from the onset of the epidemic, the PHM suspended formal didactic teaching and availed its trainees to the national response at national and sub-national levels. Alumni and residents of the programme all played important roles in the overall national coordination including among others, i) analysis of data and preparation of daily situational reports ii) Residents played key roles within the national contact tracing, case management teams and testing and management of suspects at points of entry; iii) assessing and repurposing educational facilities for COVID-19 isolation and iv) substantial ongoing support to Greater Gaborone zone through case investigation, case management and testing. Residents' led case investigation teams played key roles in case mapping and identification of chains of transmission. More recently, the unit has had residents being part of the teams which assessed the capacity of the country's points of entry to handle a Public Health Emergency of International Concern.
the PHM has worked with MOHW to train healthcare workers in the districts. The unit has excellent relationships with the two mining hospitals in Botswana namely Jwaneng Mine Hospital and Orapa Mine Hospital. The hospitals leveraged on this relationship and requested the unit to train staff in the mining districts. Faculty members and residents conducted training on key COVID-19 topics including surveillance, infection prevention and control, case management and laboratory preparedness and response. Residents and staff also joined the Ministry of Health and Wellness teams in training other districts across the country. Much of this training was done even before the country reported its first case. Additionally, the unit was heavily involved in the weekly national virtual COVID-19 CME sessions. These sessions were organized by MOHW and were supported by local partners. The target audience was doctors and other healthcare workers both in the public and private sector. Public Health Medicine residents made key presentations including infection prevention and control and contact tracing. Furthermore, public health medicine residents supported greater Gaborone in training staff at local private hospitals on COVID-19 and technical support during outbreak investigation at one of the hospitals.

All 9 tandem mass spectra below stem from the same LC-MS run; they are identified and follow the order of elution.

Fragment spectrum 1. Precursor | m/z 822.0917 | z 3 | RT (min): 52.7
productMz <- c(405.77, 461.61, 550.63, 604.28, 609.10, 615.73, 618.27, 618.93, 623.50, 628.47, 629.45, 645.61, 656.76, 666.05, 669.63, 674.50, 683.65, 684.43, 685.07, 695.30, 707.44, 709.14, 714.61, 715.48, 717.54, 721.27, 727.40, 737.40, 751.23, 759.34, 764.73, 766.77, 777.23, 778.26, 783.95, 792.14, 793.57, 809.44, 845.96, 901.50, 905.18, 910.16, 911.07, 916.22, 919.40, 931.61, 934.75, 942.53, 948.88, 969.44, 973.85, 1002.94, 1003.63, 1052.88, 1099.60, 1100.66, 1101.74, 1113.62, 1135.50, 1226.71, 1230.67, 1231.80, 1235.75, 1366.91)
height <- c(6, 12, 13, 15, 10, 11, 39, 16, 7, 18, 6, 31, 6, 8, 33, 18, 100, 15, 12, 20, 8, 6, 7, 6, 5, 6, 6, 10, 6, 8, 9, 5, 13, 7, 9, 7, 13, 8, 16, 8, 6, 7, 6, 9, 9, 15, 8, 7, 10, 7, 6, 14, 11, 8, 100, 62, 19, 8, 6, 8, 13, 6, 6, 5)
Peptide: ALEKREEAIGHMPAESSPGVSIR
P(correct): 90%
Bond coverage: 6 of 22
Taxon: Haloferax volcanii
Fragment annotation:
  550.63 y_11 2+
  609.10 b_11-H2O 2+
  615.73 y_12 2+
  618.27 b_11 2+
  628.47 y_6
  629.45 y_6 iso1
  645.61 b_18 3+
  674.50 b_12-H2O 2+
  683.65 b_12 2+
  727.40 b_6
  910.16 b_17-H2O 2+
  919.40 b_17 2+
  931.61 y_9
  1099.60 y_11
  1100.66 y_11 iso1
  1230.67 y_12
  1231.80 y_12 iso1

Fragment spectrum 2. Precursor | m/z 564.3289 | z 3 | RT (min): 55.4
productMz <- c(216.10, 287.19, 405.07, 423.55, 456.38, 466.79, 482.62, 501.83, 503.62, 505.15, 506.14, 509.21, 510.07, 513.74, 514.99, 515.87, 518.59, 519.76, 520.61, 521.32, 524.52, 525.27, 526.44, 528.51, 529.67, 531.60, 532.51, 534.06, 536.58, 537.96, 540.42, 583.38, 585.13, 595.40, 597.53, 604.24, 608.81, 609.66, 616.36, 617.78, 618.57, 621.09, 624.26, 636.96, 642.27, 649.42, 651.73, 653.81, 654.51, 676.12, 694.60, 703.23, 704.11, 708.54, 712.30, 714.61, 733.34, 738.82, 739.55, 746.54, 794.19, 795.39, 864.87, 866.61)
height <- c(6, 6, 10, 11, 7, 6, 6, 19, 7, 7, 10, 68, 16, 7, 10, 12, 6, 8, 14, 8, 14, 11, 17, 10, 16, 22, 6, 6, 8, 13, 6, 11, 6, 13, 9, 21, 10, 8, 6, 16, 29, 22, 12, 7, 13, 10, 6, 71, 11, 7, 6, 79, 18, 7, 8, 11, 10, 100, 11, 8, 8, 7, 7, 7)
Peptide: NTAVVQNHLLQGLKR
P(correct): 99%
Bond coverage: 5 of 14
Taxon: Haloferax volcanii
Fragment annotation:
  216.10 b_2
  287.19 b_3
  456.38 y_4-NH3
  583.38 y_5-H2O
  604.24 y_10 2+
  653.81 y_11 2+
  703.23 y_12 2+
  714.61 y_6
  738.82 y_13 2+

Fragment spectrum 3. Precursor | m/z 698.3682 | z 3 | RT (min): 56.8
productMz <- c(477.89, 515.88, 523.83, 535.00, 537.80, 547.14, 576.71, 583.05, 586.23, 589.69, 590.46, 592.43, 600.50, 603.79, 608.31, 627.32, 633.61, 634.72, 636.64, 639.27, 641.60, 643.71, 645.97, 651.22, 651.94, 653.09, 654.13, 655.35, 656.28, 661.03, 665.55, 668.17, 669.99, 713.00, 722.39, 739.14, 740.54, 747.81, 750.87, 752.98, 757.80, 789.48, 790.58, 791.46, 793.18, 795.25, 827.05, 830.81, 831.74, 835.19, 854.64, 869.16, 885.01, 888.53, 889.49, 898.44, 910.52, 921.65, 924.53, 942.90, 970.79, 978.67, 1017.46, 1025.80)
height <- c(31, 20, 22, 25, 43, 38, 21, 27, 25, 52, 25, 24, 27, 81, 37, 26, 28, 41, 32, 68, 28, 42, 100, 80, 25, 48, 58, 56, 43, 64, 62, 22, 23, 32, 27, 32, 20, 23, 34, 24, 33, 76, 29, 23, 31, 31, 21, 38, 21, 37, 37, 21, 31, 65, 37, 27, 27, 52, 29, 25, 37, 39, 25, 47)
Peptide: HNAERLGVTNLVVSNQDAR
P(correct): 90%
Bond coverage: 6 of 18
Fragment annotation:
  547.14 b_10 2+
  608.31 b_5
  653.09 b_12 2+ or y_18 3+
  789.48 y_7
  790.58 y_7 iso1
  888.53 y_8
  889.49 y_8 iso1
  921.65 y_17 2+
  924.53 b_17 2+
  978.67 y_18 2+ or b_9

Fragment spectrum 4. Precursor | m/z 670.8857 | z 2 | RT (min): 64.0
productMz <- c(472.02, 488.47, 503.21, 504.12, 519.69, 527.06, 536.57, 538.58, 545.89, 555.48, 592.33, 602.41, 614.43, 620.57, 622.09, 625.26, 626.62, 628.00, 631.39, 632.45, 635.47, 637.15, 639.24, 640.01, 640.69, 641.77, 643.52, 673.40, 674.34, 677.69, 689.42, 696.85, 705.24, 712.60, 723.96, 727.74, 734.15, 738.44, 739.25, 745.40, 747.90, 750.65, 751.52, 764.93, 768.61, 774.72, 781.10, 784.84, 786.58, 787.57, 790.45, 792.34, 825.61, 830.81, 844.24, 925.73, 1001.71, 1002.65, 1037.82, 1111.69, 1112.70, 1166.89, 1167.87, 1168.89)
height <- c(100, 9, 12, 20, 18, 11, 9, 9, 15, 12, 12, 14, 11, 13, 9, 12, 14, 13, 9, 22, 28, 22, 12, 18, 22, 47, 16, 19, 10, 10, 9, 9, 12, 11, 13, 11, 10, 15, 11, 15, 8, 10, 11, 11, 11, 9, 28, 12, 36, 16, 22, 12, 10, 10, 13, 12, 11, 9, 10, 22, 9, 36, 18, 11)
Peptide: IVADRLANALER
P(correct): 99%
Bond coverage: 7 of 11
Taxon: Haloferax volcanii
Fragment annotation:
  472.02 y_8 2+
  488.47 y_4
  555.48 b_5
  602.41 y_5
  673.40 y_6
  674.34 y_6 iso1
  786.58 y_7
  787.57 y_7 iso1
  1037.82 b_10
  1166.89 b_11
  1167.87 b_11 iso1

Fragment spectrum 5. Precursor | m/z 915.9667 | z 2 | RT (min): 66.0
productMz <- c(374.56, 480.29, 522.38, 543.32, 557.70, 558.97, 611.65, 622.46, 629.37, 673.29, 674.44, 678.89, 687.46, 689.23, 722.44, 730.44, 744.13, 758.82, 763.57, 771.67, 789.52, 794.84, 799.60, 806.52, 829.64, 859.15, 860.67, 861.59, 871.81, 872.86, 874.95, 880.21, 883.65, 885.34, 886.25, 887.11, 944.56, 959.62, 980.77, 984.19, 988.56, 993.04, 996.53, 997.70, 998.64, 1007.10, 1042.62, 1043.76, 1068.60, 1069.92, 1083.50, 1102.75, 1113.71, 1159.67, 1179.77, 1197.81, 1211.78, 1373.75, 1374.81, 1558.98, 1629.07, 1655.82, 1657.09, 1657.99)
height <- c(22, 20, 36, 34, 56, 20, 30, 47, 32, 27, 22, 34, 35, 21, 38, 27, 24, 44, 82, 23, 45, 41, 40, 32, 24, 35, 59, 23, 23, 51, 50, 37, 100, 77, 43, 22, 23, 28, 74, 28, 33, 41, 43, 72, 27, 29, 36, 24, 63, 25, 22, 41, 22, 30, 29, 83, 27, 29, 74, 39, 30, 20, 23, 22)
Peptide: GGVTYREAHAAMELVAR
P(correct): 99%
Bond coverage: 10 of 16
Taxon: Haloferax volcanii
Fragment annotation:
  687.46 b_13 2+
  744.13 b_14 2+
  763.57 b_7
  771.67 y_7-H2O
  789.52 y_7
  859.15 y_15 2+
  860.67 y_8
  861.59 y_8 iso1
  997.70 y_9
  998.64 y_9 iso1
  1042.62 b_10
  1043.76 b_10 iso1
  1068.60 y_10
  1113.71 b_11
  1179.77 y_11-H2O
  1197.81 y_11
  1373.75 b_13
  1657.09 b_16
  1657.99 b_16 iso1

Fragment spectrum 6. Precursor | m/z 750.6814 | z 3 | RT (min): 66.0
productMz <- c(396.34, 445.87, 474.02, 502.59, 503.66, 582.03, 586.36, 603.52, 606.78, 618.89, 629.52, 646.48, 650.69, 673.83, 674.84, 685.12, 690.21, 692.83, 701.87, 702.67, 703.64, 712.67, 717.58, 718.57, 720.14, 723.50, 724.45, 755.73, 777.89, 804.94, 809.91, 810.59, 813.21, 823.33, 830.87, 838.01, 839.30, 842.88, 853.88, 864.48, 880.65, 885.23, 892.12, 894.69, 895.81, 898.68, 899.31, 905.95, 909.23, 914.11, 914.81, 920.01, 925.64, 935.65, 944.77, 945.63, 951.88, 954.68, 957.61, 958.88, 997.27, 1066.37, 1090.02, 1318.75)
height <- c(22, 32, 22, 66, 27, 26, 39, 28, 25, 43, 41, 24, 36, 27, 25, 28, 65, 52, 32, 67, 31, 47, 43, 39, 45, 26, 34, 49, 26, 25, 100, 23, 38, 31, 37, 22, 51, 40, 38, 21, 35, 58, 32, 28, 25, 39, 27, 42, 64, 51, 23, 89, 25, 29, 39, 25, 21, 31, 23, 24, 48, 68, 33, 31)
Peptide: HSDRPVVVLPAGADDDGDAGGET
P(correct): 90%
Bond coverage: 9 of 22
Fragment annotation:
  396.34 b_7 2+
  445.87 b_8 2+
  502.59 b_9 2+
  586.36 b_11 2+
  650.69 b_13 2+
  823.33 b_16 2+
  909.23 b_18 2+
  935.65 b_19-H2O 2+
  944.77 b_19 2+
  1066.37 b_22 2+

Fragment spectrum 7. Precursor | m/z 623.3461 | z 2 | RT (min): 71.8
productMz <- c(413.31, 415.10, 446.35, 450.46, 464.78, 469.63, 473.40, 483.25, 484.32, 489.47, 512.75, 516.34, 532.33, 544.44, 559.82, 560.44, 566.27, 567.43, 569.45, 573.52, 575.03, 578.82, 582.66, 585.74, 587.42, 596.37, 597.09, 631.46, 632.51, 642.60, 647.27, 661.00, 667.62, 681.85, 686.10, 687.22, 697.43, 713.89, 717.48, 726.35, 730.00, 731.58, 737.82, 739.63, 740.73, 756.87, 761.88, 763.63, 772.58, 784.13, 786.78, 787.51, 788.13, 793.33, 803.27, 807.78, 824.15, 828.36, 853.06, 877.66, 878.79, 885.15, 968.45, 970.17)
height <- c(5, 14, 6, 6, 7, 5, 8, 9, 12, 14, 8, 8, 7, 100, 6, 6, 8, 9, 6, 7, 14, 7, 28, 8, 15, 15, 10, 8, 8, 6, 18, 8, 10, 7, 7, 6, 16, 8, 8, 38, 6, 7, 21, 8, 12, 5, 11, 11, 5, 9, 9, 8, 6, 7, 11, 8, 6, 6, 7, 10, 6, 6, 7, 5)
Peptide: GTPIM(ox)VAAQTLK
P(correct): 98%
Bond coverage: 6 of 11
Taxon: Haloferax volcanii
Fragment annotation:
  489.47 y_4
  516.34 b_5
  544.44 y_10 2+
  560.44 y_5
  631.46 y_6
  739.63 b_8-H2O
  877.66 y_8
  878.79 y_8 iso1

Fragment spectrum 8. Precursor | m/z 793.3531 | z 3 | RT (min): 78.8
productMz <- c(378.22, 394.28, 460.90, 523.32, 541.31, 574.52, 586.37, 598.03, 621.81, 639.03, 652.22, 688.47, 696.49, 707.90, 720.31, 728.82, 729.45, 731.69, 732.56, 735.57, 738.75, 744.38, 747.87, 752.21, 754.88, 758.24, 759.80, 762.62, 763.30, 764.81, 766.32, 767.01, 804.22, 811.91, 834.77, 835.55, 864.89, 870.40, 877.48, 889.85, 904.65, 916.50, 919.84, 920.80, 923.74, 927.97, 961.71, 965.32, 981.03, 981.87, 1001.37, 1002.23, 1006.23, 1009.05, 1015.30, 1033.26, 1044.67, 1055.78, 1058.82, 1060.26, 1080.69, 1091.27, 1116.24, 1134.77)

the PHM unit is amongst the leaders in COVID-19 research in Botswana. Members are working with MOHW colleagues on the first few cases and contacts (FFX) investigation aimed at describing the clinical presentation and course of COVID-19, and estimating secondary infection and case fatality rates in Botswana. Faculty members and residents are also leading studies investigating the mental health impact of COVID-19 on healthcare workers. The aim of these studies is to determine the magnitude of stress, anxiety and depression among health care workers in the country, and also to shed light upon the protective and risk factors. The findings are expected to help guide interventions that could enable mitigation of mental health challenges during the COVID-19 pandemic in Botswana. Moreover, current literature on COVID-19 and health care workers mental health issues will be augmented.
Public Health Medicine Residents are leading COVID-19 outbreak investigations in hospitals including infection prevention and control audits. This includes an outbreak investigation in the largest referral hospital in the country's public health system. This investigation included review of the hospital case reports and an assessment and audit of the hospital structures and processes with the aim of describing the cases in terms of person, place and time, identifying possible sources of infection and factors associated with continued transmission. Furthermore, the weekly journal clubs hosted in the Unit have strongly focused on COVID-19 research in recent months facilitating the sharing of up-to-date COVID-19 information. Undergraduate medical students have been participating in these journal clubs which has allowed faculty members and residents to directly share expertise with them.
Safe campus and safe workplaces:
when initial restrictions of extreme social distancing were lifted and people returned to work, the PHM unit developed guidelines for safe return to work including guidance on development of workplace preparedness and response plans. These would facilitate implementation of infection and control measures, allow prompt isolation of suspects and enforce effective workplace controls. The unit also led the development of the university´s COVID-19 preparedness procedures and protocols and provided technical advice to the faculty on preventing workplace transmission of COVID-19.
The University of Botswana Public Health Medicine Unit under the Department of Family Medicine and Public Health in the faculty of Medicine has made significant contributions to the Botswana national COVID-19 preparedness and response. Through active involvement in all the pillars described above, the unit has significantly contributed to minimizing importation of cases, prevention of human-to-human transmission and maintaining essential services.
The authors declare no competing interests.
All the authors have read and agreed to the final manuscript.